- The corporate bond market saw a small pullback lately as spreads rose and sales declined.
- Overall, movements in the corporate bond market seem to reflect short-term jitters rather than companies' prospects, which are proving robust.
- After such a large surge last year, it's not surprising investors may take a breather to assess where to go from here. That doesn't necessarily buck the upward trend.
As a slew of government debt fears brew globally, many worry (needlessly, in our view) we're at the point of boiling over. Debt woes aren't trivial for individual nations, but even in the best of times there are always trouble spots—this cycle should be no different. But perhaps these debt jitters are why the corporate bond market saw a small pullback lately.
Corporate bond returns rebounded spectacularly last year, rising 16.3%, but returns are now slowing. Spreads (the difference between corporate bond yields versus relatively risk-free government yields) recently rose at their fastest pace in more than two months, with junk bond spreads increasing 13 basis points. And the higher borrowing costs are making companies think twice about issuing debt—bond sales fell 7% from December to January and 24% from a year earlier. Some extrapolate the rise in the yields spread to receding investor optimism in the global economic recovery, underscored by government debt problems globally and high unemployment domestically.
But before investors assign too much weight to recent corporate bond market events, it's important to note corporate bonds' absolute yields are still near four-year lows. Big firms can still borrow relatively cheaply. Though bond sales from India to Korea to Brazil were canceled last week, there were plenty of big offerings that were successful (and some that were oversubscribed). Further, non-bank companies are incredibly cash-rich—historically so—and are in a healthy enough position to choose to delay bond offerings to take advantage of a more profitable environment—if they so wish.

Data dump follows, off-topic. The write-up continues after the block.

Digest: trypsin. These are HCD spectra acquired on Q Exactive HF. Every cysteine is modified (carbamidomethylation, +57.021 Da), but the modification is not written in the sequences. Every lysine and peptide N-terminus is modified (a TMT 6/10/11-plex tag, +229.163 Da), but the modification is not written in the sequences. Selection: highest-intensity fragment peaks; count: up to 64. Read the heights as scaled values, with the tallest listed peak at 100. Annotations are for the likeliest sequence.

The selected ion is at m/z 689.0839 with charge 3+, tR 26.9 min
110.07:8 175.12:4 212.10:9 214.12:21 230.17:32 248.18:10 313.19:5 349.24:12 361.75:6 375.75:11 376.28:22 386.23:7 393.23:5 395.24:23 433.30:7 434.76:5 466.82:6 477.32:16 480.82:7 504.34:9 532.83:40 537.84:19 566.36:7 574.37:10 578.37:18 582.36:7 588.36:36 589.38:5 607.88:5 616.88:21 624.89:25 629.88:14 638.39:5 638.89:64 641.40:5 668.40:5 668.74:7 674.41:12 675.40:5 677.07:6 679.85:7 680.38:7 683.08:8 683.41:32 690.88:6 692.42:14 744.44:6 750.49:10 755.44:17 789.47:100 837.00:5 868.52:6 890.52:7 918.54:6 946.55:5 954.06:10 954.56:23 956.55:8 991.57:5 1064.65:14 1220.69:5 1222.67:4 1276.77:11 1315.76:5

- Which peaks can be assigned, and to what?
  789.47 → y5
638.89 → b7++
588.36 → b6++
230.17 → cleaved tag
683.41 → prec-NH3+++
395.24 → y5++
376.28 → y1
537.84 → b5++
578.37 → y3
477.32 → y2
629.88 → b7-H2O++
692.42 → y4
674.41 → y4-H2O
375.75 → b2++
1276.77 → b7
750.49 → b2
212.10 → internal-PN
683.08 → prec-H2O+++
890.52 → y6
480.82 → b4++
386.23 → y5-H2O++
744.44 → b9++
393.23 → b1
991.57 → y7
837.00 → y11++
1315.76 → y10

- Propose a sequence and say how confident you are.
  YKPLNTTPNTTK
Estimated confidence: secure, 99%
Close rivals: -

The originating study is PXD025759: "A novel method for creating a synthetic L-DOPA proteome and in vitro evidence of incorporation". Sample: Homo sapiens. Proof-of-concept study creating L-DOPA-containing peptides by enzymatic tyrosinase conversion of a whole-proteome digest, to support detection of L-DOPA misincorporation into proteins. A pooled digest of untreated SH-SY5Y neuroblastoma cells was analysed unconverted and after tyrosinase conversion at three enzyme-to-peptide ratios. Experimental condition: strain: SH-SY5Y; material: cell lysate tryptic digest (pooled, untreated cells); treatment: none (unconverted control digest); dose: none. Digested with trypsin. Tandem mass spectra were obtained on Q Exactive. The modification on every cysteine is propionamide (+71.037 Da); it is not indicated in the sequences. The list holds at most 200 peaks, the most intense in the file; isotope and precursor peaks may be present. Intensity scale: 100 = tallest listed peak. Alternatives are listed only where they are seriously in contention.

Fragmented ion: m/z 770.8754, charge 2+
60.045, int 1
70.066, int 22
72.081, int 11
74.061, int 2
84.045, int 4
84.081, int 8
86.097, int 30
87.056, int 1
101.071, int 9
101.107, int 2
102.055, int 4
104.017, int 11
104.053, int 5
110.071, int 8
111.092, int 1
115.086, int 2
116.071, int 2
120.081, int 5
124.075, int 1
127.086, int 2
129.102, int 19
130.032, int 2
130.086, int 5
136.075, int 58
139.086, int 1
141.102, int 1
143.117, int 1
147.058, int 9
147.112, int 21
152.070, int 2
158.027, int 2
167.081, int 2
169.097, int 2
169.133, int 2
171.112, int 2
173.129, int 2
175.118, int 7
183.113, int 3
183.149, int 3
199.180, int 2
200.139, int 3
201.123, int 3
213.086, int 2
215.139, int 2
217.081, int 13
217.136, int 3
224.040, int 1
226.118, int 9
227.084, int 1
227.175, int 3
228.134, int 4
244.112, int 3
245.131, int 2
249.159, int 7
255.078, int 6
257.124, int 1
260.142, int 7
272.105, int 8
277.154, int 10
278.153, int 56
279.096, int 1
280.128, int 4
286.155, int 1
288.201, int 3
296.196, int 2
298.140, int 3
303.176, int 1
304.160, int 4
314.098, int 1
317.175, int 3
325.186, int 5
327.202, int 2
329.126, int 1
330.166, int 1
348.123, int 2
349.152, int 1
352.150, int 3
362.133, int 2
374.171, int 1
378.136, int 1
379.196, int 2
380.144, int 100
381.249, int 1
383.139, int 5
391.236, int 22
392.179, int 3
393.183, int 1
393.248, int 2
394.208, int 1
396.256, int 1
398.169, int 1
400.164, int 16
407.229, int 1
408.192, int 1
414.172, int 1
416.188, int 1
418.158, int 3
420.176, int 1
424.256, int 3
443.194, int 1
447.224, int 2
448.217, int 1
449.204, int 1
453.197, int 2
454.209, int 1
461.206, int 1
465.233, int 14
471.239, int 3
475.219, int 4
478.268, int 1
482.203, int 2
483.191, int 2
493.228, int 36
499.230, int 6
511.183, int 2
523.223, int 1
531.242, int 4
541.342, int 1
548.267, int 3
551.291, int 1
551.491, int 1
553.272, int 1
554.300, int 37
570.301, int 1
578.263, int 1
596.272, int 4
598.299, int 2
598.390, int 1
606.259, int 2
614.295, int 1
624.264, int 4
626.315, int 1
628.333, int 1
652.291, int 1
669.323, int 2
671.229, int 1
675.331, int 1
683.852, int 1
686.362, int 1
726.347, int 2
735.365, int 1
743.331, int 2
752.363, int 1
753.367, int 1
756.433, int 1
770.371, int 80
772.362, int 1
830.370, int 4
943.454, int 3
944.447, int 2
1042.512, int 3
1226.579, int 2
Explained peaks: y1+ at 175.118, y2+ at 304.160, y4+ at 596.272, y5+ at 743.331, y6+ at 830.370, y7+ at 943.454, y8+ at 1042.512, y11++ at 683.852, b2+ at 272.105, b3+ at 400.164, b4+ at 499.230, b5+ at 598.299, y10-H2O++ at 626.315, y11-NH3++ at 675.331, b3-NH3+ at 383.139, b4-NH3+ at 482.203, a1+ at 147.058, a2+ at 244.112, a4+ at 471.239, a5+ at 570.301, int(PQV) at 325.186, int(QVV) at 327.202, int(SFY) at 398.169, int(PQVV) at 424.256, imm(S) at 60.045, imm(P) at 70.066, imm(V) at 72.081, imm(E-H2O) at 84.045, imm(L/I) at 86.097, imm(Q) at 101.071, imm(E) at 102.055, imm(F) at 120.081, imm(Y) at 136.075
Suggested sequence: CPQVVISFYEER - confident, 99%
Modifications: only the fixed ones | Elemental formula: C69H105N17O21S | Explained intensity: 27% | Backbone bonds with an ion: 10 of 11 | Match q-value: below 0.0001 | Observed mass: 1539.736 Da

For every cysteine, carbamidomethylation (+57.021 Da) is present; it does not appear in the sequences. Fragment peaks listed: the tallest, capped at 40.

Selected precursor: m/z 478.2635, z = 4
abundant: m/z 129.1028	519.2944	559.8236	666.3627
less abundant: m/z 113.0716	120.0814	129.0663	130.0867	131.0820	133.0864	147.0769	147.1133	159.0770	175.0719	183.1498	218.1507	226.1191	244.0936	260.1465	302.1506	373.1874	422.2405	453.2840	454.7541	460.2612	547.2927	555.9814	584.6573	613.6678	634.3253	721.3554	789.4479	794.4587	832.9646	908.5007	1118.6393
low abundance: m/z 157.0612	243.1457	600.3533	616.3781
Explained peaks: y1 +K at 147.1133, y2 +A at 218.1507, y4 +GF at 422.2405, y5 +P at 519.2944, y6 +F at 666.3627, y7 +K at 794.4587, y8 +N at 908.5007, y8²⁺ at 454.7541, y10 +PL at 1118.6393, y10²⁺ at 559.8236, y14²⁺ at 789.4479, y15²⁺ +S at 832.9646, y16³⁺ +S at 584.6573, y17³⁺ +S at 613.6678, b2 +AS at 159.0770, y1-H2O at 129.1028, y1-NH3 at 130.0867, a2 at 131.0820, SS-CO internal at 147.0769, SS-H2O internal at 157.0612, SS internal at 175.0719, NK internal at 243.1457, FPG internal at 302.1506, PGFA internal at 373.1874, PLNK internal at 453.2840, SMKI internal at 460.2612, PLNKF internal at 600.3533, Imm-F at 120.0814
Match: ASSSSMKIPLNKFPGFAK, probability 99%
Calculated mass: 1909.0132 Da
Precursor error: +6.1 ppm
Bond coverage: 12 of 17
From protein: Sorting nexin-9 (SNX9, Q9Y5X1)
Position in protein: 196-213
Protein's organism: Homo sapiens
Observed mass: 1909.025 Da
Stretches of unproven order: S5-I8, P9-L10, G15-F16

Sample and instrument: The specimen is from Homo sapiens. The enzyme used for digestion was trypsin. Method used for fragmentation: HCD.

Overall, movements in the corporate bond market seem to reflect short-term jitters rather than companies' prospects, which are proving robust. S&P 500 companies' reported earnings thus far have greatly surpassed expectations—of the 314 companies reported, 74% beat analyst expectations and earnings are expected to increase 206% from the prior year. (You read that correctly—206%.) This year, firms can continue to look forward to business activity picking up as extremely lean inventories are replenished.
Note, the widening spreads are taking place during the same period debt fears are striking stocks. These shudders are likely more tied to sentiment than true fundamentals (remember, Greece's GDP is just 0.6% of the global economy, and Ireland's and Portugal's are even smaller). After such a large corporate bond and stock surge last year, it's not surprising investors may take a breather to assess where to go from here. As debt and other fears prove to have a lukewarm rather than melting impact on the global recovery, where to go from here could very well be upward.